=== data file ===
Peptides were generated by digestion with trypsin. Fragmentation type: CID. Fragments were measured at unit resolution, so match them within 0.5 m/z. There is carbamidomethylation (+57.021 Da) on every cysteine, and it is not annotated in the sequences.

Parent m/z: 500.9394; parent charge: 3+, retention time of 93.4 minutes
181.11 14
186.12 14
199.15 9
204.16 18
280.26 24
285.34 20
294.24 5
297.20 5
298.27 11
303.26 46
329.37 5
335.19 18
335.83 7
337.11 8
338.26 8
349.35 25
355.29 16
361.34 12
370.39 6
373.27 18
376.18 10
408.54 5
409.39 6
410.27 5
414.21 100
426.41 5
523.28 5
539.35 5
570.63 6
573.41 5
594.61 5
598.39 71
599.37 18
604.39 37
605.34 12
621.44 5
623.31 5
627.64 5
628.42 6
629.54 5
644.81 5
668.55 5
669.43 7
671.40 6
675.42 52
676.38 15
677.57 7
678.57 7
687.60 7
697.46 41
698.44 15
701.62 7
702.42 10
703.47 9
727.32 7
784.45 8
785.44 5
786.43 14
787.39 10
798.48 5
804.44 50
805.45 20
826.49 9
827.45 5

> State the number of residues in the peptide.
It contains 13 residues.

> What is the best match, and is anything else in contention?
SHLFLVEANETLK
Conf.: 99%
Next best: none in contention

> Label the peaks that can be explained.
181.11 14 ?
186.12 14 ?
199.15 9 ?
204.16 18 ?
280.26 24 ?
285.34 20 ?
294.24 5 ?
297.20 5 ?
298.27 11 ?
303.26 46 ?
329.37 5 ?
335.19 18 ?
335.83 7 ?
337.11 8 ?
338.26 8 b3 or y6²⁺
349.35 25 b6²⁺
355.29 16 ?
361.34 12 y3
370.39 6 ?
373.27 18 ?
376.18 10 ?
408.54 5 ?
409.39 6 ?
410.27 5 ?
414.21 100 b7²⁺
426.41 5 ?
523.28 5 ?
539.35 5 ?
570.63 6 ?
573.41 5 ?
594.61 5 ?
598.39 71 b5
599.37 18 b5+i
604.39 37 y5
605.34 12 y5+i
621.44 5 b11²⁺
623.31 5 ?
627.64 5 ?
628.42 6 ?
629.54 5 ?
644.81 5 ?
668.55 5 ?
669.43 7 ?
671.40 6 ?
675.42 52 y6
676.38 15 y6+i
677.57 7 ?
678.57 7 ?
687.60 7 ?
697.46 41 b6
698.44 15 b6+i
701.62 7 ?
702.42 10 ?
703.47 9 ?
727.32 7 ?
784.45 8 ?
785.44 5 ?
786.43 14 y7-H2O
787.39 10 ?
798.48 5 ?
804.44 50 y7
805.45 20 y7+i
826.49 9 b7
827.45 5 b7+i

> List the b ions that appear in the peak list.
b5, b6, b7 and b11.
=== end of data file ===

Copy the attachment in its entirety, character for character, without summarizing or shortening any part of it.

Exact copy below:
Peptides were generated by digestion with trypsin. Fragmentation type: CID. Fragments were measured at unit resolution, so match them within 0.5 m/z. There is carbamidomethylation (+57.021 Da) on every cysteine, and it is not annotated in the sequences.

Parent m/z: 500.9394; parent charge: 3+, retention time of 93.4 minutes
181.11 14
186.12 14
199.15 9
204.16 18
280.26 24
285.34 20
294.24 5
297.20 5
298.27 11
303.26 46
329.37 5
335.19 18
335.83 7
337.11 8
338.26 8
349.35 25
355.29 16
361.34 12
370.39 6
373.27 18
376.18 10
408.54 5
409.39 6
410.27 5
414.21 100
426.41 5
523.28 5
539.35 5
570.63 6
573.41 5
594.61 5
598.39 71
599.37 18
604.39 37
605.34 12
621.44 5
623.31 5
627.64 5
628.42 6
629.54 5
644.81 5
668.55 5
669.43 7
671.40 6
675.42 52
676.38 15
677.57 7
678.57 7
687.60 7
697.46 41
698.44 15
701.62 7
702.42 10
703.47 9
727.32 7
784.45 8
785.44 5
786.43 14
787.39 10
798.48 5
804.44 50
805.45 20
826.49 9
827.45 5

> State the number of residues in the peptide.
It contains 13 residues.

> What is the best match, and is anything else in contention?
SHLFLVEANETLK
Conf.: 99%
Next best: none in contention

> Label the peaks that can be explained.
181.11 14 ?
186.12 14 ?
199.15 9 ?
204.16 18 ?
280.26 24 ?
285.34 20 ?
294.24 5 ?
297.20 5 ?
298.27 11 ?
303.26 46 ?
329.37 5 ?
335.19 18 ?
335.83 7 ?
337.11 8 ?
338.26 8 b3 or y6²⁺
349.35 25 b6²⁺
355.29 16 ?
361.34 12 y3
370.39 6 ?
373.27 18 ?
376.18 10 ?
408.54 5 ?
409.39 6 ?
410.27 5 ?
414.21 100 b7²⁺
426.41 5 ?
523.28 5 ?
539.35 5 ?
570.63 6 ?
573.41 5 ?
594.61 5 ?
598.39 71 b5
599.37 18 b5+i
604.39 37 y5
605.34 12 y5+i
621.44 5 b11²⁺
623.31 5 ?
627.64 5 ?
628.42 6 ?
629.54 5 ?
644.81 5 ?
668.55 5 ?
669.43 7 ?
671.40 6 ?
675.42 52 y6
676.38 15 y6+i
677.57 7 ?
678.57 7 ?
687.60 7 ?
697.46 41 b6
698.44 15 b6+i
701.62 7 ?
702.42 10 ?
703.47 9 ?
727.32 7 ?
784.45 8 ?
785.44 5 ?
786.43 14 y7-H2O
787.39 10 ?
798.48 5 ?
804.44 50 y7
805.45 20 y7+i
826.49 9 b7
827.45 5 b7+i

> List the b ions that appear in the peak list.
b5, b6, b7 and b11.